Edit

I’m often asked what I think are the necessary characteristics of a successful artist.  My ideas about this have varied over the years, but one attribute I have consistently said I find to be the most important is the ability to edit yourself.  It can be difficult to judge your own work, to step away and be honest about what is making sense and what isn’t.  The artists that make interesting work throughout their lives break through that discomfort.  They get over themselves and just get to it.  If something doesn’t feel like it’s working, try something else.  Then try again.  Many of you are probably familiar with the famous Chuck Close quote: “Inspiration is for amateurs.  The rest of us just show up and get to work.”

I had the pleasure of visiting Mary Jo Bole’s studio today.  She apologetically guided me to step over and around all of her research, drawings, photographs and sculpture.  I was thrilled.  Here was someone who wasn’t afraid to take everything in and see what comes out of it.   MJ has been studying and interpreting the history of plumbing for years (particularly toilets), a subject that most of us would rather not spend too much time thinking about.  She showed me images of previous work, some sculptures she had made, and the research she is doing for a book project.  When she finished describing one of her sculptures that wasn’t in the studio, she said, “…and that piece was horrible.  Terrible.  Didn’t work at all.  I threw it out.”  Where someone might question her ideas, her confidence, even her self-esteem, I felt there was a professional artist in front of me.  Make it, hate it, throw it out and move on.  You never know what you just might discover.

Lisa Dent
Associate Curator of Contemporary Art

Rainy Day = Museum Day

There is nothing better than going to a museum on a rainy day, and CMA has all the things that make a visit great.  Where else can you see world class art made throughout history, have lunch and shop for books and jewelry?  Granted, things are shifting and changing here all the time (the Deborah Butterfield that I blogged about last week has been moved from Derby Court) but there is so much to see and do. Come visit!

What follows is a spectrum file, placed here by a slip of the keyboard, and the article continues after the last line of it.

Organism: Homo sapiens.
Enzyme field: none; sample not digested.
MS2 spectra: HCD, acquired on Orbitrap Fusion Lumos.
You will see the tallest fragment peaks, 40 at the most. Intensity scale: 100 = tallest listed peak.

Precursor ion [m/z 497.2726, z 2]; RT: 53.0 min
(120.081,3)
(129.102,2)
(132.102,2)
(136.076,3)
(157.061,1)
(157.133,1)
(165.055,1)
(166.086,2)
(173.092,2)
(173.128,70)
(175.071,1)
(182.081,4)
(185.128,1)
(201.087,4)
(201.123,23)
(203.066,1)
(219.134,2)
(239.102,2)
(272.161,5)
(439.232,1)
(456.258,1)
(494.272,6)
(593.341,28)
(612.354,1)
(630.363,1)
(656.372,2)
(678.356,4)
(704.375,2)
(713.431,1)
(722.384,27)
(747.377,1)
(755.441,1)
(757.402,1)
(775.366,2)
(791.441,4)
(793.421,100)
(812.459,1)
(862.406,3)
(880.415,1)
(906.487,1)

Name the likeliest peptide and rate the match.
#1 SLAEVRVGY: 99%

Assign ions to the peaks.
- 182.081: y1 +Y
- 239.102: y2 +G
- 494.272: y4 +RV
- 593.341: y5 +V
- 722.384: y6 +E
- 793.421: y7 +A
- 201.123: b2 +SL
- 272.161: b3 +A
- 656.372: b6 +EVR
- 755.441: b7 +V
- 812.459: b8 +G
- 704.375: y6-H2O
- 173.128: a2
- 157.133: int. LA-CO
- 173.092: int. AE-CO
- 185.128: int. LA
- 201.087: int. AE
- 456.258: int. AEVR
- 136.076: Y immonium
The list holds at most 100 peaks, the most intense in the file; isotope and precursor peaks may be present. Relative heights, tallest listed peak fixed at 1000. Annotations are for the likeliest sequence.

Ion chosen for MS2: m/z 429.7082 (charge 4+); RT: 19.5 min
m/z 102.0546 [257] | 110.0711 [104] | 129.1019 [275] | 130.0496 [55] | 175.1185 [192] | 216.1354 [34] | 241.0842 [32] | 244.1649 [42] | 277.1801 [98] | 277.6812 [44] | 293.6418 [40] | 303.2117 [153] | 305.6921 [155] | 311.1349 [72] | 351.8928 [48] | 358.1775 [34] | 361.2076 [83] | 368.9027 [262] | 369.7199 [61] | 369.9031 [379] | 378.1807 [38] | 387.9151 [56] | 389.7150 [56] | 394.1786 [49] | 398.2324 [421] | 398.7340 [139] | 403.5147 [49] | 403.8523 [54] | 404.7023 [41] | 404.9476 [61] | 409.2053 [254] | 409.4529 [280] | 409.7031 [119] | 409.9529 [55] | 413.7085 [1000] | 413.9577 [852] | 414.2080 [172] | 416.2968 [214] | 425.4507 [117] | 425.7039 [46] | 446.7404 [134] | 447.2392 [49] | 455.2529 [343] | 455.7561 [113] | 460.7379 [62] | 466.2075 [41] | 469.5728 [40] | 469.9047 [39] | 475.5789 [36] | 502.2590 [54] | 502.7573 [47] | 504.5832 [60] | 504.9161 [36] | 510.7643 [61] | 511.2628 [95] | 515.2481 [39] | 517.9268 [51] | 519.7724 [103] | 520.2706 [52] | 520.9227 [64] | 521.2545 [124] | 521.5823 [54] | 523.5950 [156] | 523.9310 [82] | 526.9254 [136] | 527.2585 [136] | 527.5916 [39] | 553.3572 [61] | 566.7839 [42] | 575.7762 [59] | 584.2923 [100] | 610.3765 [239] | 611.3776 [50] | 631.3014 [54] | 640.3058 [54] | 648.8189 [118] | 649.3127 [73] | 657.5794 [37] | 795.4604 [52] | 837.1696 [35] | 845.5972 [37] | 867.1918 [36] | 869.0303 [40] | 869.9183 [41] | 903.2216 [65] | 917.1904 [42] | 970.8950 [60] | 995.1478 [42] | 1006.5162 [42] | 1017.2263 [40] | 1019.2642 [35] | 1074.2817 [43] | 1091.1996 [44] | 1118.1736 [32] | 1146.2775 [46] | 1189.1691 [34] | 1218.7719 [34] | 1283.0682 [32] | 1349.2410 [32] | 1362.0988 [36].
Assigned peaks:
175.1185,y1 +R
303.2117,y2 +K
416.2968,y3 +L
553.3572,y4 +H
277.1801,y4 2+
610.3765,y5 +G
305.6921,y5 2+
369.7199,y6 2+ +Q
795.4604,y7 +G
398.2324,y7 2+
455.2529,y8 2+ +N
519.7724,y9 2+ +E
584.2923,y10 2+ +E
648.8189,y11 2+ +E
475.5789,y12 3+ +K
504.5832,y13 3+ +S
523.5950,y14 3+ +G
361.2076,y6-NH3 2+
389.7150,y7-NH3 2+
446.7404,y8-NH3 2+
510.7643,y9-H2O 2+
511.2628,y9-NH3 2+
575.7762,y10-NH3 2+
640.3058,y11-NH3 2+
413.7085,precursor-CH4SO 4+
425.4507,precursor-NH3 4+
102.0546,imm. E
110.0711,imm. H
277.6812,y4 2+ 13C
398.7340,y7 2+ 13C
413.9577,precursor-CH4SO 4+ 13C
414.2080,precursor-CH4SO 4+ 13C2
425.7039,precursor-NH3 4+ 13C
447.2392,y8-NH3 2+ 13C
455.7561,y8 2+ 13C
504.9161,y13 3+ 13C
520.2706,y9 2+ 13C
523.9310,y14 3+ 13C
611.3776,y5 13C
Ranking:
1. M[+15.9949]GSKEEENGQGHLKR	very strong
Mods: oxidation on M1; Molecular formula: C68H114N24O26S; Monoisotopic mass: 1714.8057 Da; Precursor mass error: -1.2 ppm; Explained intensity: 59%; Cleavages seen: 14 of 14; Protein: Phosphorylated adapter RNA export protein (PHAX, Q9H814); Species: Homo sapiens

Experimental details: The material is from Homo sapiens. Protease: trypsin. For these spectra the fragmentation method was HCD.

Lisa Dent
Associate Curator of Contemporary Art

Jumping In

Yesterday I realized that I have been in Columbus  for 3 1/2 months.  A short period of time that has flown by.  What surprised me the most was how I have already settled in to my daily routine.

1) Drop my bag at my desk and grab my coffee mug.
2) Walk to the staff kitchen to get my cup a joe and head back to my desk.
3) Turn on my computer and check my email.

and so on and so forth.  At around 2:00pm I realized that I had not walked through the galleries in a while.  When I first arrived at CMA, I tried to make a point of going upstairs frequently throughout the work week.  Discovering artwork that I hadn’t noticed before, an area that I had overlooked.  I also like seeing what visitors respond to in the museum; Overhearing them discuss what confuses them and what holds their interest.  So I got up off my duff and headed towards the galleries again.

It’s exciting to see people taking advantage of free admission this summer.  The difference in the energy in the galleries between June and July is palpable.  Our membership has given an amazing gift, and I am thrilled to see so many people taking advantage of it.

I started in the Expressionist gallery, made it through the George Tooker exhibit again, past the newly installed Custodian by Gwathmey, and then it happened.  The moment I always cherish when I am at a museum I have been to frequently.  I see something that I knew was there but hadn’t really looked at before.  Deborah Butterfield’s Joseph was looking right at me, and only me, for a split second.  So I walked toward it and looked over it, and under it, and around it again.  Charred bits of welded steel plopped onto each other, layer over layer.  Rusted and dented with muted, flat colors pushing out from the backside.  This woman, this artist, managed to make dirty, ugly, and hard bits of metal into this object, now emanating a sense of movement and softness.  Maybe there were not a lot of thoughts and ideas in this object, but in that moment I believed what she was trying to show me.  That sometimes things that we take for granted everyday can transform into something worth looking at again.

I love my job.

Lisa Dent
Associate Curator of Contemporary Art